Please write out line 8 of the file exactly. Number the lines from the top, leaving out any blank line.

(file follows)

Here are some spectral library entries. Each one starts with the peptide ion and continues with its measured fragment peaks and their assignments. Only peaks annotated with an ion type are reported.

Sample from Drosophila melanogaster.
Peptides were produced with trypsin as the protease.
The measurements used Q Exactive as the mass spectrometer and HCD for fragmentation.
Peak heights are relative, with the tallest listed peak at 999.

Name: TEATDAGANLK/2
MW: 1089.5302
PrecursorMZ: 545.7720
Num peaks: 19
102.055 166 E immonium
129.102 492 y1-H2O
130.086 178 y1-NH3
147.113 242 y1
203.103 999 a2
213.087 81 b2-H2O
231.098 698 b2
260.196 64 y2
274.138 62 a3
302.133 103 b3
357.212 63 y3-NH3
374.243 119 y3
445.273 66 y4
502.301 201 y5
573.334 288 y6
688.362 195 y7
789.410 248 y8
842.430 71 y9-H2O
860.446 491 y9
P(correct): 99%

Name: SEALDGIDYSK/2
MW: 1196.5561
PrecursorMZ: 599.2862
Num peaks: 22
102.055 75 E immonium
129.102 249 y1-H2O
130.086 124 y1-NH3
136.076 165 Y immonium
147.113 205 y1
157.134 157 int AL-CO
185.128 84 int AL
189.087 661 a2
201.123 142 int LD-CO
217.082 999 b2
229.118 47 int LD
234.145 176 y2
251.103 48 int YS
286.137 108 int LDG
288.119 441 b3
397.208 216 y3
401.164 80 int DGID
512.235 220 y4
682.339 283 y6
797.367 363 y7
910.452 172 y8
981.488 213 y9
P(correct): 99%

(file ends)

PrecursorMZ: 545.7720